New Shocks? - Fiberglass RV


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Old 12-06-2013, 12:13 PM   #1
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Name: Huck
Trailer: ParkLiner
Virginia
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New Shocks?

Hopefully I will be picking up my new Parkliner in a couple of months. I plan on towing with a 1996 Chevy Blazer.

I am not very mechanically inclined, so thought it would be good to do some maintenance on the Blazer to learn a little bit, so if necessary I can do emergency repairs. I just took the old, dented bmperer off and am waiting for the junk yard to call me and say they have 1 ready for me to pick up.

Should I replace the rear shocks? If so, what type would you recommend?

What other maintenance/upgrades should I do before towing?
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Old 12-06-2013, 01:56 PM   #2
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Name: Steve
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With a high mileage tug I personally would check The rear brakes, fronts are usually better maintained since they do most of the stopping in daily operation, lube/ check the drive shaft, by 100,000 miles the u-joints have done their time. This applies to sealed rear axle bearings too. When these items fail on the highway you will hear a grumbly noise and then a disasterious bang, not much interval between the 2. Raise the rear tire pressure for the load incountered when you tow. If your rear tires are not showing any weird wear patterns the shocks are probably OK. Warn shocks usually show up when the cars is lightly loaded instead of heavily loaded. Any loose or squirly steering issues will be worse with the trailer load on the back. If you dont feel comfortable with your Blazer to hop in and drive cross country it would probably be prudent to have a good established mechanic put it on the rack and give it the once over. it will cost you some coin but you will sleep beter.

Of course you will have to deal with the Tow hitch and brake controller and trailer wiring hook-up.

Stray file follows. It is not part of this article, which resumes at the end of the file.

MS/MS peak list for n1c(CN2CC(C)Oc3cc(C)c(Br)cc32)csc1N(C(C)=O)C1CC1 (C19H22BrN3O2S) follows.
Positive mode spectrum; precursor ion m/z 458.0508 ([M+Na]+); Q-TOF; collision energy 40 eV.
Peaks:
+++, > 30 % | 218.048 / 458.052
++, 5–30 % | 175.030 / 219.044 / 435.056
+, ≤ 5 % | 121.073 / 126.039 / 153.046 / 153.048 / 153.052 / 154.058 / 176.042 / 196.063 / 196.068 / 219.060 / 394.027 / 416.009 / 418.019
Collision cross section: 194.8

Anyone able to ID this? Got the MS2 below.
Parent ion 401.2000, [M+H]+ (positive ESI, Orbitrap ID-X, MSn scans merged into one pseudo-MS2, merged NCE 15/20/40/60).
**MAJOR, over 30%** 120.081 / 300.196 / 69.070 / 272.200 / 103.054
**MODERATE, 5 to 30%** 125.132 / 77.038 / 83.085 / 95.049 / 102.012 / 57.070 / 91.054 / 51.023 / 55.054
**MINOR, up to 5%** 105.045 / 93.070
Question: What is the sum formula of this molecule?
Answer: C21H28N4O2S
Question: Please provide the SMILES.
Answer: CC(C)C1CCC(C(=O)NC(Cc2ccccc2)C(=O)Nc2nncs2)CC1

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Old 12-06-2013, 02:40 PM   #3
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I'd install helper shocks, the one with springs attached.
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Old 12-06-2013, 02:53 PM   #4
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Oklahoma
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If you push down on the rear bumper 3 or 4 times and let go, the rear should stop moving pretty quickly. If it keeps bouncing, the shocks are shot.

I put adjustable Rancho 9000 shocks on my Mountaineer a while back. I can set them firm for towing and light for everyday driving. They've held up very well.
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Old 12-06-2013, 03:49 PM   #5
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When I first got my trailer I towed it with a 1998 Blazer. It's a great tow as far as I'm concerned. I stopped towing with it when I bought the Dakota. There was only one major problem when I sold it, the steering box was wearing out after only 215,000 miles. I couldn't really justify keeping it when I had the Dakota, other wise I would have had the steering box replaced.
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Old 12-06-2013, 05:38 PM   #6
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Name: Huck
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Originally Posted by Byron Kinnaman View Post
When I first got my trailer I towed it with a 1998 Blazer. It's a great tow as far as I'm concerned. I stopped towing with it when I bought the Dakota. There was only one major problem when I sold it, the steering box was wearing out after only 215,000 miles. I couldn't really justify keeping it when I had the Dakota, other wise I would have had the steering box replaced.
I've only got about 92k miles on it and it is in really good shape; but being that old, I know I will have some failures.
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Old 12-06-2013, 10:18 PM   #7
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Originally Posted by stevebaz View Post
I personally would check The rear brakes, fronts are usually better maintained since they do most of the stopping in daily operation
???
If I had a mechanic that only checked or maintained only half of the braking system, I'd be looking for another. Must be the origin of the phrase "a half-fast job".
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